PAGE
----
Home theater typically offers a Sophie's Choice: discrete looks, or big sound. Not at all subtle, the Fluance XLHTB is for people whose mantra is "My system is so large you can find it on Google Maps".
Fluance is known for, but the XLHTB is the company's stab at a more expensive "flagship." This is a $799, 5.0 speaker system without a subwoofer, but Fluance makes up for the loss by including an 8-inch bass driver in each tower.
The sound is just as big as the speakers' size, particularly in the amount of bass it can deal out. We found it perfectly suited to boisterous action movies and less to romantic movies about ghosts. Unfortunately, the lack of subtlety means that music can be an uneven experience, particularly on less noisy tracks whereby the bass simply dominates everything.
The floor-standers would get a 7 out of 10 in sound quality on their own, and at $499 for the pair, they are not a bad deal for the money. But in combination with the center and satellites, a lack of cohesion and boxy sounding dialog make the sum less than its constituent parts.
Design and features
Unless you own a Marshall stack it's unlikely you've ever owned speakers as tall as the Fluance XL7F floor standers. These cabinets measure almost 4 feet tall and easily dwarf the already-quite-large , our current reference speakers.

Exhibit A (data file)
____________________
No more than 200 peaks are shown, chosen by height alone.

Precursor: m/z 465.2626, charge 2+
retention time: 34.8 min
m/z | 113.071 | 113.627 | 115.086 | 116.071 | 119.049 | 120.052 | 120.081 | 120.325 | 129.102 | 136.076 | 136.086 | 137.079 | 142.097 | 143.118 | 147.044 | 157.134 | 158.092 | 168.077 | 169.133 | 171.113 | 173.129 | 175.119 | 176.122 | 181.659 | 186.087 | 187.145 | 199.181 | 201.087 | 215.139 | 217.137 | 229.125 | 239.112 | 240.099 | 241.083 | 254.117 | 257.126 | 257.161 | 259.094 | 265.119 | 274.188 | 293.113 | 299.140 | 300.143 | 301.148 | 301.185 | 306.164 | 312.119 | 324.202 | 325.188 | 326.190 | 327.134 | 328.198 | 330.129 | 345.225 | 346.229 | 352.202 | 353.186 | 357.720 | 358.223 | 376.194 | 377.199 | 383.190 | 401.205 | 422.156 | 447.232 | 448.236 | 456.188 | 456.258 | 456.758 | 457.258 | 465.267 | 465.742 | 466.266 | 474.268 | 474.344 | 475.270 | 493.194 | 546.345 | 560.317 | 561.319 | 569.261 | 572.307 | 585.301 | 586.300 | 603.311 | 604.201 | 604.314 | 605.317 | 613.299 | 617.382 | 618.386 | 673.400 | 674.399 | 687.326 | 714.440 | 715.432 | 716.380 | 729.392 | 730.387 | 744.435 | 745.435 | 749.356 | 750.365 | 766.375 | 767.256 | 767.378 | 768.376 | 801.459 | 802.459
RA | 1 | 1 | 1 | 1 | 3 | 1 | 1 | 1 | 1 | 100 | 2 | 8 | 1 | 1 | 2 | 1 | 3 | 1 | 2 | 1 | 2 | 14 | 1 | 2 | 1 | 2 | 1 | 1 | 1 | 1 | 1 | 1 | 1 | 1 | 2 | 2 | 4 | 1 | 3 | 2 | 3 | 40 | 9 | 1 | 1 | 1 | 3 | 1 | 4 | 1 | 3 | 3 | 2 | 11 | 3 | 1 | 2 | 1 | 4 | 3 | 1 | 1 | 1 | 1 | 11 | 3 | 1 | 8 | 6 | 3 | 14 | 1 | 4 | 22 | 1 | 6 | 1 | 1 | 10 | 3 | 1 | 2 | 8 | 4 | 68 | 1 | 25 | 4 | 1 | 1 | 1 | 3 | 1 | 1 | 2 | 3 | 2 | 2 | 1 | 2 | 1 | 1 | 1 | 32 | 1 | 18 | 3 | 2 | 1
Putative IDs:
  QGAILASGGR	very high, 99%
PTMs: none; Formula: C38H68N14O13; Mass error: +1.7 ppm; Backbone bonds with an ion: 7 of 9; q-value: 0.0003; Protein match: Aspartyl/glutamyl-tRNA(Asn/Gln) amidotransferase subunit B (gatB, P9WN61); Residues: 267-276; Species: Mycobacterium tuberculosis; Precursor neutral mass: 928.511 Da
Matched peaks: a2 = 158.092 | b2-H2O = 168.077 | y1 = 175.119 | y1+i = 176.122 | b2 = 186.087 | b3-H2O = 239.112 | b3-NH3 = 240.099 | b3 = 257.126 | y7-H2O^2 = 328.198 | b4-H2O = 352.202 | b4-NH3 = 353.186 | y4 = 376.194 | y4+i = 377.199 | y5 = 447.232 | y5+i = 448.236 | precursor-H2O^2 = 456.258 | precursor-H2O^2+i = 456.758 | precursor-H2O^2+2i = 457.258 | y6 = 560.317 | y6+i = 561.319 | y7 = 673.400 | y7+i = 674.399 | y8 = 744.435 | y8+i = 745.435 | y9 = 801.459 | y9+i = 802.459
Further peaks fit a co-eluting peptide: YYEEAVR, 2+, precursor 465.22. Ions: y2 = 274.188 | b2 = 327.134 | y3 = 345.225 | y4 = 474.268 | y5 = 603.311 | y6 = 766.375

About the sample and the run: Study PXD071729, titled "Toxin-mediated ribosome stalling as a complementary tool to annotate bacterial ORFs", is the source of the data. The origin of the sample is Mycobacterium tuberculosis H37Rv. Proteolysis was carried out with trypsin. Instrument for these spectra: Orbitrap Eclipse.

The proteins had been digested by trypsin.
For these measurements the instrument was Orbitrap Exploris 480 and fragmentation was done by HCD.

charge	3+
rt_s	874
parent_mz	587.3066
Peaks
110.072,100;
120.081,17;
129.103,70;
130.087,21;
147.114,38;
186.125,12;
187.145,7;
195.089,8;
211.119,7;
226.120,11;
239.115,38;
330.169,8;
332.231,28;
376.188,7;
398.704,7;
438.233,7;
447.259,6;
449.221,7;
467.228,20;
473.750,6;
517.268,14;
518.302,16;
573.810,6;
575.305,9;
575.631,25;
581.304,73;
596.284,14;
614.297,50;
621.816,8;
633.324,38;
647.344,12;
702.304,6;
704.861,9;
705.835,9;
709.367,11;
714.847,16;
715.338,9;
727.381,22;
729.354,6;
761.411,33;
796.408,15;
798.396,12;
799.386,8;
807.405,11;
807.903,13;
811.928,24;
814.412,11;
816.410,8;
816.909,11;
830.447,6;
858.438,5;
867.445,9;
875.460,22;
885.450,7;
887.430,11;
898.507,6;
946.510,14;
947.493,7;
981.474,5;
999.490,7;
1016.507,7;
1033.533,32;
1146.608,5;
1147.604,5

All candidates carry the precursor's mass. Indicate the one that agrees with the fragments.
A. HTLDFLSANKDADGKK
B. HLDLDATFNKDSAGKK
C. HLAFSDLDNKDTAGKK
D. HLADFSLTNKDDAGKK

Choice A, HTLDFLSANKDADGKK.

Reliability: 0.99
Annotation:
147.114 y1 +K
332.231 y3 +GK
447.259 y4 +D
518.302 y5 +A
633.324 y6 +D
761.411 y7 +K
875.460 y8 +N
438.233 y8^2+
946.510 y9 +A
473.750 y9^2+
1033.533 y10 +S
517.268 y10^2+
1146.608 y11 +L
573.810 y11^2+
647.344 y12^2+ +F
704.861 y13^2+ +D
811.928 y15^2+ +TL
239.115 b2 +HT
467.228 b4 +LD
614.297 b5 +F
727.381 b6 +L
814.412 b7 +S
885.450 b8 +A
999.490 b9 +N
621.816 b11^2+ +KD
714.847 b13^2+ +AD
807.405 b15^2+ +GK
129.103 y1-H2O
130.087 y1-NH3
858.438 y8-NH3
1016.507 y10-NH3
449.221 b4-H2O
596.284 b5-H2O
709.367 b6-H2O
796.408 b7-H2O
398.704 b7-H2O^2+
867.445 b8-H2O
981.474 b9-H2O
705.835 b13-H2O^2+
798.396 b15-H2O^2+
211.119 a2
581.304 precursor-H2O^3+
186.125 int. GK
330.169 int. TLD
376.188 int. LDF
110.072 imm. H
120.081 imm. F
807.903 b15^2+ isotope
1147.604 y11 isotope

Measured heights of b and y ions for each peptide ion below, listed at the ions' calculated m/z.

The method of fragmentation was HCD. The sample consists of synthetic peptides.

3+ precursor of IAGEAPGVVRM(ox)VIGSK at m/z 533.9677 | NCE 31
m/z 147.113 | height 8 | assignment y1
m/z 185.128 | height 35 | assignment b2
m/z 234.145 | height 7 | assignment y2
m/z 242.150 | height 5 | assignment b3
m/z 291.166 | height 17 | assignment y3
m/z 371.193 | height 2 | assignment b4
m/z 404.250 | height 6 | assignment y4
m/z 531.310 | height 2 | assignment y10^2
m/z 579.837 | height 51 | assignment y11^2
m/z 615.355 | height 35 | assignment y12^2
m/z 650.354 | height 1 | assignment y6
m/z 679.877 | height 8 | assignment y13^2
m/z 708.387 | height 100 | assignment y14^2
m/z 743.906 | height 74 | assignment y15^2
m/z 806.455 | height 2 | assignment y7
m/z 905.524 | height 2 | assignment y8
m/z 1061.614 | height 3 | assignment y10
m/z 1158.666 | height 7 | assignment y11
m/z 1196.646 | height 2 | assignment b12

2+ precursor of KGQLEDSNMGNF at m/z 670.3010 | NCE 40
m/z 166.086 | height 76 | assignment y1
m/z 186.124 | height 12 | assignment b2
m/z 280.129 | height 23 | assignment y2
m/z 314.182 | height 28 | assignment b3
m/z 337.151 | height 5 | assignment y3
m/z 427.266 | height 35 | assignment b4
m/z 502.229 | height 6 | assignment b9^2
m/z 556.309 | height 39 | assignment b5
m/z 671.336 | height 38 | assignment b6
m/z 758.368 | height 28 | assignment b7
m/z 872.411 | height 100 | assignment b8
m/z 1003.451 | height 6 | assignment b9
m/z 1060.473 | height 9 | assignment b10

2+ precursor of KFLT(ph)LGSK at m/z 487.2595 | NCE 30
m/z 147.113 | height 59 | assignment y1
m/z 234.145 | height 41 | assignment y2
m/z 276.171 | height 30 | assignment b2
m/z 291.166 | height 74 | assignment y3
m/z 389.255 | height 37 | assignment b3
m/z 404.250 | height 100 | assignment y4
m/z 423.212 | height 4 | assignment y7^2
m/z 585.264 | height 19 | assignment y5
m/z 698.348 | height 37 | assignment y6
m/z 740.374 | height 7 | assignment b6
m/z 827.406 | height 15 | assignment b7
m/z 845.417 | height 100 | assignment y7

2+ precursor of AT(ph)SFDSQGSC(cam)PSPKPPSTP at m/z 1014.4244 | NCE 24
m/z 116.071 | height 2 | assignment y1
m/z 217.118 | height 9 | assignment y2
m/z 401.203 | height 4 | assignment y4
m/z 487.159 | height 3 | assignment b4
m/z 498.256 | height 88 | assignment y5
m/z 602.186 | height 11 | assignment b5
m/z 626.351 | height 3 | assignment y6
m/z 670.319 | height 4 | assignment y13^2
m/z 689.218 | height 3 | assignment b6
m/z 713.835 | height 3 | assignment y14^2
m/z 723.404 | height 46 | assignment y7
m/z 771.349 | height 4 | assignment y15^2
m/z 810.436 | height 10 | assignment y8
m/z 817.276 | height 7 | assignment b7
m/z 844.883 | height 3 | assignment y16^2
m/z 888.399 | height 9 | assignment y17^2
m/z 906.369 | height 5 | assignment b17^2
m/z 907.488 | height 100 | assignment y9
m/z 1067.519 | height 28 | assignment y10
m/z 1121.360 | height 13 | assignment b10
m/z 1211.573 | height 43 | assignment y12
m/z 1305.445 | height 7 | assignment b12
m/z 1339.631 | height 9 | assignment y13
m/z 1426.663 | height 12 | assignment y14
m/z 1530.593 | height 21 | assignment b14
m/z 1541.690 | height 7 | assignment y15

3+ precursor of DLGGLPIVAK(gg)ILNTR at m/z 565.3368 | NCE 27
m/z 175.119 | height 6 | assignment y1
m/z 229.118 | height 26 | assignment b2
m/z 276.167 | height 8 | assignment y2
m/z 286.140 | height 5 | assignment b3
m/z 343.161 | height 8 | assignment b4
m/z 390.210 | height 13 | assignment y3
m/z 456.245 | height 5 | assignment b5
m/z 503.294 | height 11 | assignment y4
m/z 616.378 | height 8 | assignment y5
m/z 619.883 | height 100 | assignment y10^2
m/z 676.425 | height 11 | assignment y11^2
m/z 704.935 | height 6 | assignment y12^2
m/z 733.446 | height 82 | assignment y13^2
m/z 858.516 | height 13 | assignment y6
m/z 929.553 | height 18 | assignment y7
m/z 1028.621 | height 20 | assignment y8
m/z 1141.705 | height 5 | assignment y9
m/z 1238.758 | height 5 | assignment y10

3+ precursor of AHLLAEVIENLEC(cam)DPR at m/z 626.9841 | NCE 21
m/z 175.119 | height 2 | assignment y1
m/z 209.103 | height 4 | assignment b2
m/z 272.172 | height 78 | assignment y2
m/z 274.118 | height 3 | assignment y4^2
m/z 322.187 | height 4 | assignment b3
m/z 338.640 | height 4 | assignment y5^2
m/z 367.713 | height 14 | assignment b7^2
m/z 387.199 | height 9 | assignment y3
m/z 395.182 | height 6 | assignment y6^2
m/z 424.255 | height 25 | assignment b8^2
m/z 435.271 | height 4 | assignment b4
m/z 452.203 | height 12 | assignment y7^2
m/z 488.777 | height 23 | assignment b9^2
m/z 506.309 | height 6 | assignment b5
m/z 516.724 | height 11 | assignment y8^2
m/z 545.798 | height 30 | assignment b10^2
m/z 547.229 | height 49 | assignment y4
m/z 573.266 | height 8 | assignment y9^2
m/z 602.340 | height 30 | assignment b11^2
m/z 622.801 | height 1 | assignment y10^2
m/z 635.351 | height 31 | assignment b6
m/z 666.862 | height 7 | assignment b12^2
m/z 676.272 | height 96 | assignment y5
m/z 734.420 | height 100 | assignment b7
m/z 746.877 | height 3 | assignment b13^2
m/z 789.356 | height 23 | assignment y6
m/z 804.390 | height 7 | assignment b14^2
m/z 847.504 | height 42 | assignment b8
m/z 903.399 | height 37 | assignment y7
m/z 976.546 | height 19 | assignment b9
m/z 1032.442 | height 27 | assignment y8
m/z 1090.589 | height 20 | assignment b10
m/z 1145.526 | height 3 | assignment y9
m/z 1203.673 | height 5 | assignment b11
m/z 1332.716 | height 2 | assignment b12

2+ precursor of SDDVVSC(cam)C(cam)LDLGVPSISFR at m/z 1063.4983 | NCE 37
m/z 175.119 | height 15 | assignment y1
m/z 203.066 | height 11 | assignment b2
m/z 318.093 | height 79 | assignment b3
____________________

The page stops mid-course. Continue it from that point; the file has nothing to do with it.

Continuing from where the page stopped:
The floor standers feature curved sides -- ostensibly to reduce internal reflections -- and come encased in your choice of a fairly attractive cherry wrap (pictured) or dark walnut. The front of the cabinet is a gloss piano black. One 6.5-inch polymer-treated midrange driver sits above the 1-inch silk dome tweeter, with a second below. This arrangement is known as a D'appolito configuration.
Unusually, each speaker has an 8-inch subwoofer built into the bottom above a mounting plinth. Sadly these "subs" aren't able to be connected to the LFE output of your receiver, but to get around this you can route the LFE channel to your left and right speakers for bass effects (check your manual on how to do this).